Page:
An international team of astrophysicists have discovered the key to unlocking the secret song inside a mysterious group of pulsating stars.
Most stars pulsate because waves such as sound waves are trapped within them, unable to escape into the vacuum of space and making the cosmic objects resonate like musical instruments.
These pulsations are studied by researchers to figure out what the inside of these stars are like, in a field known as astroseismology.
But there are a class of stars which have baffled scientists for many years – the Delta Scuti stars, which were bizarrely thought to be pulsating with a random range of overtones.
Now a new study from researchers at the University of Birmingham in the UK, and Sydney in Australia, has been able to unlock the secret tune behind these pulsations.
Speaking to Sky News, the University of Birmingham’s Professor Bill Chaplin explained: “Within stars these pulsations cause the brightness of the star to change periodically – it gets hotter and brighter, or it gets darker.
“The pulsations for astronomy are quite a big deal, it gives us the only way of building up a detailed picture of what the inside of a star looks like.
“If we measure the periods or frequencies of the harmonics of the star, they tell us about its internal structure.”
As an analogy Professor Harrison suggested the tones or pitch produced by different instruments and how they vary depending on the size and structure of the instrument.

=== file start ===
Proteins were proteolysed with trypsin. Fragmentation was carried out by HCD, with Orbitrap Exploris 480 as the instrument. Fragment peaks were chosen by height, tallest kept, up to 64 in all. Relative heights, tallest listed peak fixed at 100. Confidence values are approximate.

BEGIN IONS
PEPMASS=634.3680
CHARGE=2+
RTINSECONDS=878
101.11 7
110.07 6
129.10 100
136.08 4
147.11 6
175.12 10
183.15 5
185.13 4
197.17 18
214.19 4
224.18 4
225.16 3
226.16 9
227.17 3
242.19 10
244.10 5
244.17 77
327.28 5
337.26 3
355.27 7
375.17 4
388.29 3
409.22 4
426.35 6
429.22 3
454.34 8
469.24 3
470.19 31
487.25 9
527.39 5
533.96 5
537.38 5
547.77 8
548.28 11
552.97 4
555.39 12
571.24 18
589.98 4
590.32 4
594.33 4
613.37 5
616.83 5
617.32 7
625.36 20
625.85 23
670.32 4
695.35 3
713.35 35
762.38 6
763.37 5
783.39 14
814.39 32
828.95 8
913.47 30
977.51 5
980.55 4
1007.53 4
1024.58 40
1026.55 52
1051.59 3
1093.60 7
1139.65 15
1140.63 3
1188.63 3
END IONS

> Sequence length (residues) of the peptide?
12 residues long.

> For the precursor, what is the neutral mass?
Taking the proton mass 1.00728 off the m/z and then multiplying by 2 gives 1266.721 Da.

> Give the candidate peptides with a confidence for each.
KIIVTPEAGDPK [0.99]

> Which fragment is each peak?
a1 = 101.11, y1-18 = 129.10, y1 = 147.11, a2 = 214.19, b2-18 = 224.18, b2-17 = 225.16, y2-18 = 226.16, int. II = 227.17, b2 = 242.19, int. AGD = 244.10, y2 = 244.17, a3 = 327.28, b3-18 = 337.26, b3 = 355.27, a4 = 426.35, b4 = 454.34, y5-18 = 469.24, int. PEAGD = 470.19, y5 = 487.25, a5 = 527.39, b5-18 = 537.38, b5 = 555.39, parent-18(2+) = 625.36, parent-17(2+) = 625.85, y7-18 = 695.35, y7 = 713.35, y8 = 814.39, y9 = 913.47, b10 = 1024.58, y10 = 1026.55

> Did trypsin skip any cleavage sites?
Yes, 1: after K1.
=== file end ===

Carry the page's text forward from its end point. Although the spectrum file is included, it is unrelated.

“Any object resonating tells us about its internal structure,” he added.
But what has been so challenging about the Delta Scuti stars was their seemingly random pulsations – which made it very hard to understand which resonances scientists were seeing.
There are two main kinds of waves inside stars, sound waves and buoyancy waves.
Sound waves are a natural part of the nuclear fission happening at their core, converting hydrogen into helium and changing the composition of the star.
Buoyancy waves are caused when large bubbles of gas move through the star itself.
As waves move through helium and hydrogen differently, the resonances from sound waves and helium waves also change – and the periods they occur at begin to overlap.
This overlap becomes a real problem in older stars such as the mysterious ones of Delta Scuti, because the sound waves have become so long and the buoyancy waves so short it was hard to tell them apart.
This paper, published in the journal Nature, has unlocked the secret to telling them apart.
A subset of the Delta Scuti stars were found with very ordered patterns. These stars were much younger in comparison with the others, but part of the same cluster.
The ordered patterns allowed the scientists to essentially subtract signal from the apparent noise of the other stars, effectively unscrambling the song there as if multiple songs were being played over each other at the same time.
“If we want to put the sun in our solar system and our place within the solar system within a wider context, we have to be able to properly understand the populations of stars in the galaxy,” Prof Harrison said.
“That will help us place us within the question of how common are systems like our own, how common is our sun – and how common is life out there.”